International Cycling

British Cycling operated 'culture of fear'

2017-03-10 21:50
Cycling (File)

London - British Cycling has been accused of creating a "culture of fear", with a leaked review also saying it made a "shocking and inexcusable decision" to reverse findings into allegations of sexism.

The Daily Mail, citing Friday a leaked draft copy of an independent review into British Cycling by UK Sport, said an inquiry led by British Cycling's grievance officer Alex Russell found "considerably more" than one of the nine claims against former technical director Shane Sutton by rider Jess Varnish could be proven.

It was revealed in December that Australian coach Sutton, who together with Dave Brailsford has been widely credited for overseeing the transformation of British Cycling into a medal-winning powerhouse, had been found guilty of one count of using inappropriate language but that insufficient evidence could be found to support eight other charges.

The ruling failed to satisfy either Sutton, who resigned in April last year but who has repeatedly denied misconduct, or Varnish, who had her funding removed after failing to qualify for Rio 2016.

Varnish said Sutton's response was to tell her to "go and have a baby".

Eventually, a review into the culture of British Cycling's world-class performance programme led by British Rowing chair Annamarie Phelps was set up.

According to the Mail, the leaked draft review said British Cycling looked to change Russell's conclusions in a bid to retain the highly-regarded Sutton.

"The actions of the British Cycling board in that regard are shocking and inexcusable," the paper quoted the review as saying.

"They also call into serious question whether the composition of the British Cycling board is fit to govern a national sporting body."

The review reportedly said British Cycling had been badly governed for years.

According to the Mail, the review said former performance director Brailsford, now in charge at track outfit Team Sky, had been an "untouchable" figure.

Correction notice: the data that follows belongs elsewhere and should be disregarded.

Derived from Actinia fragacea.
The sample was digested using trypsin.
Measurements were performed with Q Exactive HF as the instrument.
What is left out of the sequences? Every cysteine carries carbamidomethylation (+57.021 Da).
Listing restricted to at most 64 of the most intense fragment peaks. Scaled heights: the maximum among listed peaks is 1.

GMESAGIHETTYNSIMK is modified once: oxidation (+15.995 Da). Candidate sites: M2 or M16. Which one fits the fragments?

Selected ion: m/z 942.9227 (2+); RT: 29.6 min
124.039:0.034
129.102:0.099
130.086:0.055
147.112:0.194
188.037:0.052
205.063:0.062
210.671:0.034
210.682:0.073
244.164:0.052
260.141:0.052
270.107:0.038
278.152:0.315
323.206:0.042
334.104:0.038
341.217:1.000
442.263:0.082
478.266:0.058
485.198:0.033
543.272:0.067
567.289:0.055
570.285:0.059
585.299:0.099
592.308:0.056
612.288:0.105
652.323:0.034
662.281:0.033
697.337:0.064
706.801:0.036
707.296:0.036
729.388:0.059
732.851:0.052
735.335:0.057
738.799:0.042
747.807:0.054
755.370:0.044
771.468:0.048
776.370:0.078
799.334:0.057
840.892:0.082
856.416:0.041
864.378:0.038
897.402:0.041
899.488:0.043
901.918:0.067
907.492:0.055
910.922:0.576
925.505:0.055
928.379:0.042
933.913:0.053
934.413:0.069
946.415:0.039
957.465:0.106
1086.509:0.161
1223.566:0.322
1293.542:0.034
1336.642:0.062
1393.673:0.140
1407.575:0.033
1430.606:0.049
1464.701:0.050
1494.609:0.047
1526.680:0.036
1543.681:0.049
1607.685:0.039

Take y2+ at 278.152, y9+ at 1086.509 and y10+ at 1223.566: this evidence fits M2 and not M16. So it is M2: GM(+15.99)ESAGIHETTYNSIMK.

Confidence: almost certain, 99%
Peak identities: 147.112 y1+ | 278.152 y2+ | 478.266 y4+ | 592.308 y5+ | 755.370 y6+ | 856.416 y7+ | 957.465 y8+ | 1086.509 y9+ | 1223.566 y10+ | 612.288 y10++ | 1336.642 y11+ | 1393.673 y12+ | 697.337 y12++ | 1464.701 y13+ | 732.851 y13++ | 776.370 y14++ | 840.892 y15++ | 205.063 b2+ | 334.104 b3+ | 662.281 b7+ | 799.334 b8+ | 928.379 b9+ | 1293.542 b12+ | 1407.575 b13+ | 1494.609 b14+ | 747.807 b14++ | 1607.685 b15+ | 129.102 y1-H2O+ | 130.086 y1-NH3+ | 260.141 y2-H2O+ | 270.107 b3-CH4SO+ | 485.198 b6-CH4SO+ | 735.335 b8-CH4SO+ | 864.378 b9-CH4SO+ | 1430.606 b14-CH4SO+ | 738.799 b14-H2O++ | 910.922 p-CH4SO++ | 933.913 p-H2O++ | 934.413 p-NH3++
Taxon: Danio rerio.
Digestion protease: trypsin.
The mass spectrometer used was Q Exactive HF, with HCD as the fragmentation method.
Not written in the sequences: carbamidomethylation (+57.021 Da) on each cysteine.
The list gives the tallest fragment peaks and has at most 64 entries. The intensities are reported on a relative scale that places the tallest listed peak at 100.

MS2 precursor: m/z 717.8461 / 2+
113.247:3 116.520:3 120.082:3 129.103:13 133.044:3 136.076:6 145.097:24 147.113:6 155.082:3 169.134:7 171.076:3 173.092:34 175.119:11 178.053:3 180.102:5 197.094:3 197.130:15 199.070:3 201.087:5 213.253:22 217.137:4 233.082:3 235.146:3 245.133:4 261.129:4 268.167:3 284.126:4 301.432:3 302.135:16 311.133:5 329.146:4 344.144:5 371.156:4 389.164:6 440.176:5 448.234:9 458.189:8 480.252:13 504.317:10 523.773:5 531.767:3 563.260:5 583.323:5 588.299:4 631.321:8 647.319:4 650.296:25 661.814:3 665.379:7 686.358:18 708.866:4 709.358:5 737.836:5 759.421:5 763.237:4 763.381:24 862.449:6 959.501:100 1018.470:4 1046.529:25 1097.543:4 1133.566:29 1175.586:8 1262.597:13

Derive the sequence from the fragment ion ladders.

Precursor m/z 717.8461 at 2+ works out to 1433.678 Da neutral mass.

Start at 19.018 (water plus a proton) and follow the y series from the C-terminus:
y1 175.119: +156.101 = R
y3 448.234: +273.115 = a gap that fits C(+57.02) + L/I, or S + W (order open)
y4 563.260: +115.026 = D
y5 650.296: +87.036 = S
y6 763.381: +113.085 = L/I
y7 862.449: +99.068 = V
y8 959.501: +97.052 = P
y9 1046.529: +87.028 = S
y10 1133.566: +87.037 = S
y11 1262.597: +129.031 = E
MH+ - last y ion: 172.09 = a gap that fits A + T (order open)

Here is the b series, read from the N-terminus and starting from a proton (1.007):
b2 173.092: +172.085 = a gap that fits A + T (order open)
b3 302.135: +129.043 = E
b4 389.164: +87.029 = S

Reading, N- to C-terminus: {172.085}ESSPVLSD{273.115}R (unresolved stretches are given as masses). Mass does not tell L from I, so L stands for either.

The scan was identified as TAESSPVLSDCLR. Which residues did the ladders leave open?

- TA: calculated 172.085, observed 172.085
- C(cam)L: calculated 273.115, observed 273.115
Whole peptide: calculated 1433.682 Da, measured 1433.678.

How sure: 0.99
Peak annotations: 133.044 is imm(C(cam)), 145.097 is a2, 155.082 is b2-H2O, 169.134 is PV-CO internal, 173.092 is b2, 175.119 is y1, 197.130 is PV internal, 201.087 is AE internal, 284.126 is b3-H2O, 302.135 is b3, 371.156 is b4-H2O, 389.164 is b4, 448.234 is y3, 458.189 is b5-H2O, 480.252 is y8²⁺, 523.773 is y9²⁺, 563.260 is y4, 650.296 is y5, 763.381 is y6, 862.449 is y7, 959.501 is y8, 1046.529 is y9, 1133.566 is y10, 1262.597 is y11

Management was "characterised by fear and bullying from leadership figures".

"Since the late 2000s, cracks in terms of the climate and culture have been present," the report added, according to the Mail.

"Instead of being repaired as they should have been, those cracks were ignored in pursuit of medal success."

That will make uncomfortable reading for UK Sport who've repeatedly emphasised their "no compromise" formula for funding that is based solely on prospects of that medal success.

British Cycling, responding in a statement, said it now accepted "that the world class programme leadership focused on athlete performance and medal delivery without sufficient care and attention to the overall staff and athlete culture and environment".

Last week, British Cycling was criticised by United Kingdom Anti-Doping before a committee of lawmakers for failing to keep proper records of drugs given to riders.

UKAD chief executive Nicole Sapstead revealed to a committee of lawmakers that British cycling officials had told her that information relating to star rider Bradley Wiggins had been lost after a team doctor's computer was stolen on holiday in Greece in 2014.

An eight-time Olympic gold medallist, Wiggins has faced repeated questions about his medical history since Russian hackers Fancy Bears revealed documents last September which showed he received TUEs (therapeutic use exemptions) for the corticosteroid triamcinolone to coincide with three major races in 2011, 2012 and 2013 - including his victory in the 2012 Tour de France.

TUE's are official notes allowing athletes to use otherwise banned substances for the treatment of legitimate medical conditions.

But many within cycling claim the system is open to abuse.

Wiggins, however, has always denied any wrongdoing and insisted he needed the treatment to deal with a pollen allergy.

Read more on:    cycling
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